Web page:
As the cycle has collapsed into the vulnerable refractory phase, the main tendency in feminism is no longer to portray women as invincible badasses, but as pitiable prey for omnipresent male predators. This echos feminism of the early 2000s (Law & Order: SVU), late '80s (date rape, ritual sex abuse), and early '70s (all hetero sex is rape).

The trendy thing today among grassroots feminists is to dress up not as a defiant slut with skimpy clothing, but as a covered-up concubine from the Handmaid's Tale, or to otherwise strike a sexually submissive note, like wearing black tape across their mouth.

And now their main demand is for the white knight FBI to swoop in and rescue an entire population of damsels in distress, not to get out of the way of strong independent women who can handle their own business.

Five years later, the SJWs seem cute and quaint in comparison to the obnoxious mob of libs launching laughably false accusations of rape -- and serial gang rape! -- in a feeble attempt to score points for some do-nothing dipshit political party. Fretting about how girls are portrayed in video games, or how many genders there are, is innocuous in the grand scheme of things.


  1. The first time I recall hearing about taped mouths in protest it was anti-abortion activists. I'm not sure how many years ago, but I think it was prior to the 2010s.

  2. I'm talking about tape over mouth in a sexual fetish way, like these:


    Color-coordinated, stylized, one piece of an overall "look" that is black, lacey, and sexual.

  3. Worth noting: Handmaid's Tale the book came out in 1985, ringing in the vulnerable phase of the excitement cycle, shifting out of the sex-positive manic / invincible phase of the first half of the '80s.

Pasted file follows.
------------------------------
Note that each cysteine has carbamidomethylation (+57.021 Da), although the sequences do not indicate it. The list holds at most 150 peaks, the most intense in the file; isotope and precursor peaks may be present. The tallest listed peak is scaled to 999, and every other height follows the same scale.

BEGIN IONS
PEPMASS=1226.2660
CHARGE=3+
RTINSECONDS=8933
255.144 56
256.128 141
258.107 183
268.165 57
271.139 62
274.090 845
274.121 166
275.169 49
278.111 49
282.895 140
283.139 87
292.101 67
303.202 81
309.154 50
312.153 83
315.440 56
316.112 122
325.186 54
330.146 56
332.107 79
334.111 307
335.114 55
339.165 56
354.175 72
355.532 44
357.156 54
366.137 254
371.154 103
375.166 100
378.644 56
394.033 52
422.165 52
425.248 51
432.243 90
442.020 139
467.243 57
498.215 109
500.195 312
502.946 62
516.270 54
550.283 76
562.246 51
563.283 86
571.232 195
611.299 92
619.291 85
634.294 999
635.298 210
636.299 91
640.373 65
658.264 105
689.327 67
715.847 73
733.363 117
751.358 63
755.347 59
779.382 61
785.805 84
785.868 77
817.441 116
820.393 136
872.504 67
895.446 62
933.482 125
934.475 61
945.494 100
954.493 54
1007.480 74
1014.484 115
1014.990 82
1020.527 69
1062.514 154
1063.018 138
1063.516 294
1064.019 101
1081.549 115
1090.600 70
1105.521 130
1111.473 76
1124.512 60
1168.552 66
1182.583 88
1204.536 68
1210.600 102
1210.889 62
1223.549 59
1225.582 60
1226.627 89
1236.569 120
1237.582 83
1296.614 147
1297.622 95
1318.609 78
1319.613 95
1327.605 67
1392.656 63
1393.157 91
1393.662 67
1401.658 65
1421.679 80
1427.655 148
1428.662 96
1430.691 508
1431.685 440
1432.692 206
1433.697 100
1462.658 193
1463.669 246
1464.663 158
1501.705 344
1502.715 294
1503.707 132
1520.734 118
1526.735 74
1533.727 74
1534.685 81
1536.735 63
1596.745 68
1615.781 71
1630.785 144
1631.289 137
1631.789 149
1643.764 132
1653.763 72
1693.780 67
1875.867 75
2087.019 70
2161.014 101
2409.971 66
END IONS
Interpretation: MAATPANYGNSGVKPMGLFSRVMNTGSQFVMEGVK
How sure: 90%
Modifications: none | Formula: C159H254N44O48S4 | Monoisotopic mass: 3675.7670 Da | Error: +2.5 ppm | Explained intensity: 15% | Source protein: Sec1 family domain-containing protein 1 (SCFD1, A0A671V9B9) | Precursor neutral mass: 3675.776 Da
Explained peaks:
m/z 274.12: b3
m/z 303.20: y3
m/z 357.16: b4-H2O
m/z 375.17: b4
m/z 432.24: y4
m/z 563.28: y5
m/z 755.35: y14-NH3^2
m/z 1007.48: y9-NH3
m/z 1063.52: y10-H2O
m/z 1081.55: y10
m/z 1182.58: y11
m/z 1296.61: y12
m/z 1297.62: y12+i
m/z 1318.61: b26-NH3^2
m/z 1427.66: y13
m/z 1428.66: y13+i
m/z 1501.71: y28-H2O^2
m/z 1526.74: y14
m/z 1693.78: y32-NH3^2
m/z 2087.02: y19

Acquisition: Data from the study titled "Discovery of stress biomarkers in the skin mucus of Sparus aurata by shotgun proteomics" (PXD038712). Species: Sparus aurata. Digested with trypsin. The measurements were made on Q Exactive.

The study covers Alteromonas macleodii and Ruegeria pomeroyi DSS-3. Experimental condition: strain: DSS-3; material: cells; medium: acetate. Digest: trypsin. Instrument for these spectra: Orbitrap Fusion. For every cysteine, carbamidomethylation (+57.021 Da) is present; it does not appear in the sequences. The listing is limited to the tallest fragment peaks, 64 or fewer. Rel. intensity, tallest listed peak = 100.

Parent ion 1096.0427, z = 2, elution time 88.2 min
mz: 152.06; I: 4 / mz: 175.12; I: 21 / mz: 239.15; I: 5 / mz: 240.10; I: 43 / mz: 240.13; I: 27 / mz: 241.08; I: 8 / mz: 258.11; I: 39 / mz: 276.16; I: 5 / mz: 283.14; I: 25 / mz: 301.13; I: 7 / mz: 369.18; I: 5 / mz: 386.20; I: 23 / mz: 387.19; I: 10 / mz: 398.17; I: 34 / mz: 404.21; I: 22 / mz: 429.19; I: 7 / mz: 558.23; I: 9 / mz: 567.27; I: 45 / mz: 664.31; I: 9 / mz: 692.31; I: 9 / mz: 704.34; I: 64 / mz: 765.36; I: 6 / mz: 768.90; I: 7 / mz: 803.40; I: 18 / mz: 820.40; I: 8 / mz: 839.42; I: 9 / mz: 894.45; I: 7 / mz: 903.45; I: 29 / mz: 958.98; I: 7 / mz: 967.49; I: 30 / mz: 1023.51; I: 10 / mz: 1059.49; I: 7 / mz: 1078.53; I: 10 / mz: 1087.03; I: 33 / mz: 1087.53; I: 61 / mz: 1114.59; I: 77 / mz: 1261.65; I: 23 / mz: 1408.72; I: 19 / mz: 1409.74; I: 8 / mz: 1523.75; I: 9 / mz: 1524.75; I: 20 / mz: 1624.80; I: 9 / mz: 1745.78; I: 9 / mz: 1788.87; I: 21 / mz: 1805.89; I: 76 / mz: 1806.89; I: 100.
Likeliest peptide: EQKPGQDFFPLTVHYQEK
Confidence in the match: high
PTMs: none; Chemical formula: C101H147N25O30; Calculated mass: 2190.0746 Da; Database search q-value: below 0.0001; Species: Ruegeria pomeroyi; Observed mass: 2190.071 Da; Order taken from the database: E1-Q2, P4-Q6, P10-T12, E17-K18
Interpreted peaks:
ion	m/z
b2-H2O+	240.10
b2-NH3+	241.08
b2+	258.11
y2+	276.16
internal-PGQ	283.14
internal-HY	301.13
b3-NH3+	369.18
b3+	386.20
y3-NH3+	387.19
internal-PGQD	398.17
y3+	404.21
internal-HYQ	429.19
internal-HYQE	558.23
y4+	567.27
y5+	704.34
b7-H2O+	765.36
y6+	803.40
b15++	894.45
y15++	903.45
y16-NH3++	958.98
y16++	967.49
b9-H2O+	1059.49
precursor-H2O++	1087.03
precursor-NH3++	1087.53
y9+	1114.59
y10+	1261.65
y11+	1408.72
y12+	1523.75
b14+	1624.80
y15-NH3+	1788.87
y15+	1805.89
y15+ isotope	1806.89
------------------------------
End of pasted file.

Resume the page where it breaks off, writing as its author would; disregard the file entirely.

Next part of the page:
Its prestige TV adaptation comes out in the same phase, two cycles later in 2017.

  4. The Slutwalk feminists sensed that the Kavanaugh circus was not about "rape culture," one of their main issues, but something else.

    As it turns out, the circus was not about issues of gender / sexual identity / kinship / etc., but attacking an ethno-cultural group -- Anglo-Celtic conservatives. That is entirely a within-elite battle, with the other side being Ellis Island liberals.

    Thus, there was no class angle to the witch hunt, as though the attackers were cynically deploying a bogus rape charge in order to highlight the broader problems of the elite class. Strange how the libs and Leftists only lost their shit in response to Kavanaugh, a Celt who went to Georgetown Prep and Yale.

    What if it had been Feldstein, a Jew who went to Dalton and Harvard? They would not have tried to derail his appointment with this level of circus tactics, theatricalizing the degenerate Upper West Side elites and their ubiquitous "rape culture".